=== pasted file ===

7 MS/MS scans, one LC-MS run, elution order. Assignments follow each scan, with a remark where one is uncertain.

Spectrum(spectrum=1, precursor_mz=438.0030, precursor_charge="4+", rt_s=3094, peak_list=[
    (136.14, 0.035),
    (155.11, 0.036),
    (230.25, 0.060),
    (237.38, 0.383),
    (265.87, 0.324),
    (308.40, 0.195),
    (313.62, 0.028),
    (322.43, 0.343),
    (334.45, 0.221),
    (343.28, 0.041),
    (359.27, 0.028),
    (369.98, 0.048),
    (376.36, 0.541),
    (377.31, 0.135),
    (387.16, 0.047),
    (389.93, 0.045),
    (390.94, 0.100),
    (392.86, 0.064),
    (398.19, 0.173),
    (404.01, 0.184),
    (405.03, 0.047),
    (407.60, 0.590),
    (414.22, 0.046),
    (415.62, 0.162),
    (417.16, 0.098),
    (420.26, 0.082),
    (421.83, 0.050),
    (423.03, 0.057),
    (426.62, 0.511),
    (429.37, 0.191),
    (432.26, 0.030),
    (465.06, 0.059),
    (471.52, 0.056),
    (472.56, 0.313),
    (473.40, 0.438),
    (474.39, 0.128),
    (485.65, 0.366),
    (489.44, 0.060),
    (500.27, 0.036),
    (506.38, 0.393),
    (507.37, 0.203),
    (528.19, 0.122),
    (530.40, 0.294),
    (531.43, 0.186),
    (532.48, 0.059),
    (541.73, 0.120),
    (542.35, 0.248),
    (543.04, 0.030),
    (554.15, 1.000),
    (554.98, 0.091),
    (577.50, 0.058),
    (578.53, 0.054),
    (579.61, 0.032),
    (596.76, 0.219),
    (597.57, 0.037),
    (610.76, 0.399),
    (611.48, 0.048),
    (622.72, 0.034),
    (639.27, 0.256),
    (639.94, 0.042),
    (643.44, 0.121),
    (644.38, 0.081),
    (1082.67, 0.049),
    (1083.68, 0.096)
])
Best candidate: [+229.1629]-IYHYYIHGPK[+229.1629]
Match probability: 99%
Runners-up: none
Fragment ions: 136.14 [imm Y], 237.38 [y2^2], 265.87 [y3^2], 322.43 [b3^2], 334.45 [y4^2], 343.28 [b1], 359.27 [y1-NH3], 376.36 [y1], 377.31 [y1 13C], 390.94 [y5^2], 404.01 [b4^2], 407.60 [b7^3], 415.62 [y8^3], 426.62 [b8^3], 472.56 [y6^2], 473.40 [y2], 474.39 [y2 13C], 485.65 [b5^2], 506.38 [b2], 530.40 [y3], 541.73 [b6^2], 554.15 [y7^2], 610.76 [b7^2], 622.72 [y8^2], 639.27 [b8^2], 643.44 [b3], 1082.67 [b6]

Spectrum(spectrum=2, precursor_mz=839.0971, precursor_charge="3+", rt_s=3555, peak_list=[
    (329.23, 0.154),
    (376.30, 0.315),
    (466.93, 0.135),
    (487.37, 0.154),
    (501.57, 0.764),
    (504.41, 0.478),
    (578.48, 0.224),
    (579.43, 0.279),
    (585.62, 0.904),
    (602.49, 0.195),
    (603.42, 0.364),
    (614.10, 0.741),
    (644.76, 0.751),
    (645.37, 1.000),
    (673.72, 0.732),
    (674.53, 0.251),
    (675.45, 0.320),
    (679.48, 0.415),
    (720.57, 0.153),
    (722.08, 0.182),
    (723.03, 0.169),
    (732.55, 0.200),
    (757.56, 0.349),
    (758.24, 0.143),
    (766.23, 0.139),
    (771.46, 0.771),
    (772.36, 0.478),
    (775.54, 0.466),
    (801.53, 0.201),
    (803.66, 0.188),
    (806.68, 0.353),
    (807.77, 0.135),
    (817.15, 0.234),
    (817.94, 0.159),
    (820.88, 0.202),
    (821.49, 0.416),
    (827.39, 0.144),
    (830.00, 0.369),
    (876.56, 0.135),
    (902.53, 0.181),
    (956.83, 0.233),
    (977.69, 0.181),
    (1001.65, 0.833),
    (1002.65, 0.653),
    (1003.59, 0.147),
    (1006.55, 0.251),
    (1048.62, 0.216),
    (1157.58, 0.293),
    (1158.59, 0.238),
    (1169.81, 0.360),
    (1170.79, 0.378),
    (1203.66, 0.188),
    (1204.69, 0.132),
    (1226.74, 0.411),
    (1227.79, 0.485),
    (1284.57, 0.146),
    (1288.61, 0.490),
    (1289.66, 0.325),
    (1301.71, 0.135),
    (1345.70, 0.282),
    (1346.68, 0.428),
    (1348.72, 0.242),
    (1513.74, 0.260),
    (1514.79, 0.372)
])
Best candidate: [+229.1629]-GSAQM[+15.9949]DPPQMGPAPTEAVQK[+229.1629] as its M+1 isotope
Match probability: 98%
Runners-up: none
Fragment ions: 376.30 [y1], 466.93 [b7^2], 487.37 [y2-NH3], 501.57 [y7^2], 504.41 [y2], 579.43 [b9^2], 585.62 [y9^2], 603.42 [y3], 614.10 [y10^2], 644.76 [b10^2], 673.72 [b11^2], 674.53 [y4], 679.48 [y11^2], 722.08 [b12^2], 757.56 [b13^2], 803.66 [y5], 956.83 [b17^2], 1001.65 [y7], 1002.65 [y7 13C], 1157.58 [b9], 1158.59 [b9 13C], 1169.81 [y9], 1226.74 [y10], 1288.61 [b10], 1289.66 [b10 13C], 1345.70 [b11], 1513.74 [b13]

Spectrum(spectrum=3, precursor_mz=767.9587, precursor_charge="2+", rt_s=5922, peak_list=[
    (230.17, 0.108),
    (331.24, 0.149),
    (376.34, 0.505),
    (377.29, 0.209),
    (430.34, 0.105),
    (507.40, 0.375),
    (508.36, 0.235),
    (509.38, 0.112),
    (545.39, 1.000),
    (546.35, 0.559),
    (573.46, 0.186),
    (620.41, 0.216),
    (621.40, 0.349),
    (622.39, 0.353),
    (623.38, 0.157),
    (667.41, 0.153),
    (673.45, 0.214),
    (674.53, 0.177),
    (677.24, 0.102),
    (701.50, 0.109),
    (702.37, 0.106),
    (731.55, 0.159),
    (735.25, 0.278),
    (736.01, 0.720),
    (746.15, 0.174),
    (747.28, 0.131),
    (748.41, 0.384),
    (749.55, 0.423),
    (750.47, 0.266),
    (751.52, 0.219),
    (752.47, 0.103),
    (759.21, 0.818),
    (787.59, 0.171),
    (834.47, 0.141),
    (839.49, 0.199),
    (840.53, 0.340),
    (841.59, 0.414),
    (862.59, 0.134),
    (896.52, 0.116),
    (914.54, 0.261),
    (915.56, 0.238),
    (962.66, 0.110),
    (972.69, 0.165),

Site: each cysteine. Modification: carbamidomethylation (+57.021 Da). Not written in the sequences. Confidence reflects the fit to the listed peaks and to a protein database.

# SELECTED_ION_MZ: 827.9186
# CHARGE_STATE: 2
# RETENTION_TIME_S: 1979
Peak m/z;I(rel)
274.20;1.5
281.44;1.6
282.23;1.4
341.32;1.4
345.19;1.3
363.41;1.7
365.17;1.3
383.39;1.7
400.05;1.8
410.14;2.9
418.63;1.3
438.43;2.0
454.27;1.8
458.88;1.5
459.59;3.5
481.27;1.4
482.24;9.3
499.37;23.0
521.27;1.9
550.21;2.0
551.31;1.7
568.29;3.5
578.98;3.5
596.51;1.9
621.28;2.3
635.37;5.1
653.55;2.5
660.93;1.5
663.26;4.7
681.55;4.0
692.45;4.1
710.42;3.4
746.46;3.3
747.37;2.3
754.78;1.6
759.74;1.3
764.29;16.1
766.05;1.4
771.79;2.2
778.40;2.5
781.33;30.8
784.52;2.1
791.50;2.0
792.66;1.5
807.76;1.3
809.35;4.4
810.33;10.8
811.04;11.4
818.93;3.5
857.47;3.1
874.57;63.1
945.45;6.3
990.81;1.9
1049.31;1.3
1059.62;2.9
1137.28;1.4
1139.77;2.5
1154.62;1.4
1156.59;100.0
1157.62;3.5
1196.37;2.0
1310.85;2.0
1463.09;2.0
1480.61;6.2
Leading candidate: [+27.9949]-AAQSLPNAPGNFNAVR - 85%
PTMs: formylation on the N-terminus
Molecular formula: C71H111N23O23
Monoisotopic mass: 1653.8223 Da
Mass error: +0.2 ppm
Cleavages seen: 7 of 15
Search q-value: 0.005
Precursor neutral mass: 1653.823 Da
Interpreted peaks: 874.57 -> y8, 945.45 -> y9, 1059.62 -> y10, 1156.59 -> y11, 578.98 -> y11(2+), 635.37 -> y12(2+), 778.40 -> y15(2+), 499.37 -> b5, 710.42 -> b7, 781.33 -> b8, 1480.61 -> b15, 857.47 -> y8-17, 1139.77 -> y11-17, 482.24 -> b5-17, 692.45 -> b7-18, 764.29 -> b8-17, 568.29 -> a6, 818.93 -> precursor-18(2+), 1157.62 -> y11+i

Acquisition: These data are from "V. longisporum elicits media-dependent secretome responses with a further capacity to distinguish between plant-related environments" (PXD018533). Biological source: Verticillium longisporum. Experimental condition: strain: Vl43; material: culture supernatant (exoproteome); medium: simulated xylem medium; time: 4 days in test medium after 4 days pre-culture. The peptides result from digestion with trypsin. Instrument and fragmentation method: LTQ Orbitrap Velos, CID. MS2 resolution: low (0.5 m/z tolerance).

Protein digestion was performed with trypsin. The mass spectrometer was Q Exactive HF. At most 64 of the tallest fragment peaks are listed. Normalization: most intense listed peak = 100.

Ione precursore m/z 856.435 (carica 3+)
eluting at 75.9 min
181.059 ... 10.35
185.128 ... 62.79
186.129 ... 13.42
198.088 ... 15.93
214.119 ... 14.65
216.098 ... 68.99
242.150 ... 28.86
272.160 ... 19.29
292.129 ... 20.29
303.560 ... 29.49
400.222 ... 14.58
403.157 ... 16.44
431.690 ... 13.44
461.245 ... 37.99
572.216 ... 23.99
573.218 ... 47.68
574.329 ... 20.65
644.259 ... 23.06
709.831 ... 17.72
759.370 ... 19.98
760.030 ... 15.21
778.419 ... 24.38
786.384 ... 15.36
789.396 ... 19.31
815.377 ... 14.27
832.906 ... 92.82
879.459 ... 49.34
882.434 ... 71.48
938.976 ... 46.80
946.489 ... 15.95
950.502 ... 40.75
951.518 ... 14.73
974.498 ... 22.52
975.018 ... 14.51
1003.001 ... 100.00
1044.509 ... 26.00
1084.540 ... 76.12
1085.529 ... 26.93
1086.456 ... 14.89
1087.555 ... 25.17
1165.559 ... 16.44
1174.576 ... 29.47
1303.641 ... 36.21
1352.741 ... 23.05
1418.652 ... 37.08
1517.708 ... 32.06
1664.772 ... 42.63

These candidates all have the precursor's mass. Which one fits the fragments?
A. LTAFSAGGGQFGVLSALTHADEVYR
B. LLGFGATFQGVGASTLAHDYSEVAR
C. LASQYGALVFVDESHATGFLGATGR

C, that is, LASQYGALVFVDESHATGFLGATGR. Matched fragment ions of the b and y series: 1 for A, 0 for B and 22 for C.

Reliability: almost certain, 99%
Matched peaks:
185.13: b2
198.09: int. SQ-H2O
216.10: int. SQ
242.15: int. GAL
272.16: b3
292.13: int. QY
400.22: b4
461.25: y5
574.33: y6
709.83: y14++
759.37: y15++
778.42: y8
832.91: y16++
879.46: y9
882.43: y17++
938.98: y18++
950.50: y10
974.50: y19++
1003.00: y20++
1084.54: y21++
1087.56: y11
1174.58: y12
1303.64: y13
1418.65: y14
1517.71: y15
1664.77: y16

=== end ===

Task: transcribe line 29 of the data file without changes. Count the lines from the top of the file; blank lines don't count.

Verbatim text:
    (421.83, 0.050),